The question “Who am I?” is one that has been around as long as humans have, and I’m just about certain that every human has asked this question before. Some people spend their entire lives trying to find the answer to this question, and sadly, some never obtain it. There are people who think they know who they are but aren’t entirely sure. Then there are people who feel they know exactly who they are, and a portion of those are even comfortable with the answer they find.
I’m not trying to get into a large discussion here. Knowing who you are doesn’t make you a better person or a better child of God. It’s just something to discover for yourself. The point I want to make here is that regardless of whether or not we know ourselves – accept our personalities, habits, tastes, and purposes and decide whether or not we want to change who that person is – we find our truest selves in God.
Knowing the One who created us and who knows us better and in more ways than we could ever know ourselves allows us to discover who we are. We have a longing to be or become the person we were created to be. It’s a relationship that both reinforces the qualities we should keep and shows the qualities we need to work on.
The next issue the prayer addresses is knowing what we’re doing. Of course, we know what we’re literally doing, right here and now. But what about the path we’re taking in life? Is it the one that God wants us on for the next few miles or does He want us to take the next exit and get off as quickly as we can? Are we pleasing God with the way we’re going?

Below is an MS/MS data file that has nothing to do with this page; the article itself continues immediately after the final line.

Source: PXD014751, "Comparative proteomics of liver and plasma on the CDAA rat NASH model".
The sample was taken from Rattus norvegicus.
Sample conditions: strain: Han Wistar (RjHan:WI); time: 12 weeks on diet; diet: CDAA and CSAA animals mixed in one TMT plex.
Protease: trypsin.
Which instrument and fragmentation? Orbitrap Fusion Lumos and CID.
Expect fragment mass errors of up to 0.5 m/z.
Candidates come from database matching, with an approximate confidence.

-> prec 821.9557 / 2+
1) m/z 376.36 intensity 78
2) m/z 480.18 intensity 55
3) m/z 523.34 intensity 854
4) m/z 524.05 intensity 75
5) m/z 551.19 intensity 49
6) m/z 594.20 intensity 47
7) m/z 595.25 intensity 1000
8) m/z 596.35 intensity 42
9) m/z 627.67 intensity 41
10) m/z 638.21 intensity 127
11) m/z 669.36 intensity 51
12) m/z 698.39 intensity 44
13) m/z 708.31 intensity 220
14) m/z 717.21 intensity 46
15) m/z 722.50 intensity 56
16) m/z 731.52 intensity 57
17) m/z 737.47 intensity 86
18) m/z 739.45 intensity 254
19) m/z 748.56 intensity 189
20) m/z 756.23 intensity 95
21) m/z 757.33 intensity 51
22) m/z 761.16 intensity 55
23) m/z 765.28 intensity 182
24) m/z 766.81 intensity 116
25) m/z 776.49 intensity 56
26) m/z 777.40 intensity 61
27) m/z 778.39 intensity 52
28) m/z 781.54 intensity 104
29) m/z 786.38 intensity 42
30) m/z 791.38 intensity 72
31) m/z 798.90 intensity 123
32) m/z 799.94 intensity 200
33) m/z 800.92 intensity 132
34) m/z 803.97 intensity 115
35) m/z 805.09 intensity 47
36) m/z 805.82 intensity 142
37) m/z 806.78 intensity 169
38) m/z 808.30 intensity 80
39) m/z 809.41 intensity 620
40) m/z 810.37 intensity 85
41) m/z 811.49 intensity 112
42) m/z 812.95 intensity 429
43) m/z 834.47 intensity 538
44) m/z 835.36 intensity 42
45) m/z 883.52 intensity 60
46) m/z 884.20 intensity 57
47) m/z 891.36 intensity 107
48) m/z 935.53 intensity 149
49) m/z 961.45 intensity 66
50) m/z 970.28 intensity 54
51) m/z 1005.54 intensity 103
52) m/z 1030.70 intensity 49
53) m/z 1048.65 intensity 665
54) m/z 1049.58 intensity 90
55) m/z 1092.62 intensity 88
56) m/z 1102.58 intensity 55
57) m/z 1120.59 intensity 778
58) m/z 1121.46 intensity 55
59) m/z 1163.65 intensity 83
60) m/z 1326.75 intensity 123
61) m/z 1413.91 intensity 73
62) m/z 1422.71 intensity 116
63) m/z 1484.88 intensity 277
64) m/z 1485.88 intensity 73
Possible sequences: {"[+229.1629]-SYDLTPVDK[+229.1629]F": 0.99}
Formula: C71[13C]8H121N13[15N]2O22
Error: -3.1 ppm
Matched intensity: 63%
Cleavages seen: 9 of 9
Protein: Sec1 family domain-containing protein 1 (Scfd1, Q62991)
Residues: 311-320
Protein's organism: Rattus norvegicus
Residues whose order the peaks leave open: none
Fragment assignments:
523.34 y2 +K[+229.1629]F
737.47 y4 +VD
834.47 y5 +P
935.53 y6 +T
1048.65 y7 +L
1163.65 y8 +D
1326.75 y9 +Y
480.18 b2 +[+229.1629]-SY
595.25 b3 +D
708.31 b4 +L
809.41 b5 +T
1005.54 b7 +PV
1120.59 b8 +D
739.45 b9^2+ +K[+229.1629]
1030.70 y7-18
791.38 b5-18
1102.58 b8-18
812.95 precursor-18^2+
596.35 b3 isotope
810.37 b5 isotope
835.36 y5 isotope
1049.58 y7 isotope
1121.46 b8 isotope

The path God wants you to take may not be the one you want to take. At least that’s what you think now. I assure you, God’s not going to make you take a road you don’t want to be on. He won’t force you to stay in a place forever if it’s not bringing you happiness or serving a purpose of some sort.
I believe that anyone who truly and actively seeks the will of God will find it. When we search for God’s interests and plans in our lives, we will ultimately find them, even if it’s not in the place we thought it’d be or within the time frame we were hoping for.
This is in close relation to the third quality of the prayer that I want to discuss: the unknown. I’m sure I don’t have to list the reasons the unknown is scary. And people have a right to be afraid of the unknown.
But there is always more comfort when you’re walking with God. For one, while we don’t know what’s coming up, God does. Secondly, God only has our best interests in heart. God isn’t going to lead us somewhere sketchy or harmful and leave us there. No, God will be with us every single step, every single minute.
As you guys may have picked up by now, I tend to see things a little differently than most people. (I get told by my brother at least once a week that I’m weird. I wear it as a badge of honor). My favorite translation of Matthew 28:20, the very last verse of that Gospel, that I’ve come across so far is the King James Version. It’s Jesus talking, and it reads, “…I am with you always, even unto the end of the world. Amen.”
Most people read that as Jesus will be with us until the world that we are in ceases to exist. And I read it that way as well, but I also take it a different way. I take it to mean that Jesus will be with us through legitimately everything, through everything in the world, and that he’ll be with us even when our worlds start to fall apart.
We need not be afraid of the unknown because while we don’t know what is to come or what will happen, we know God is right there with us through it all.
By Carrie Prevette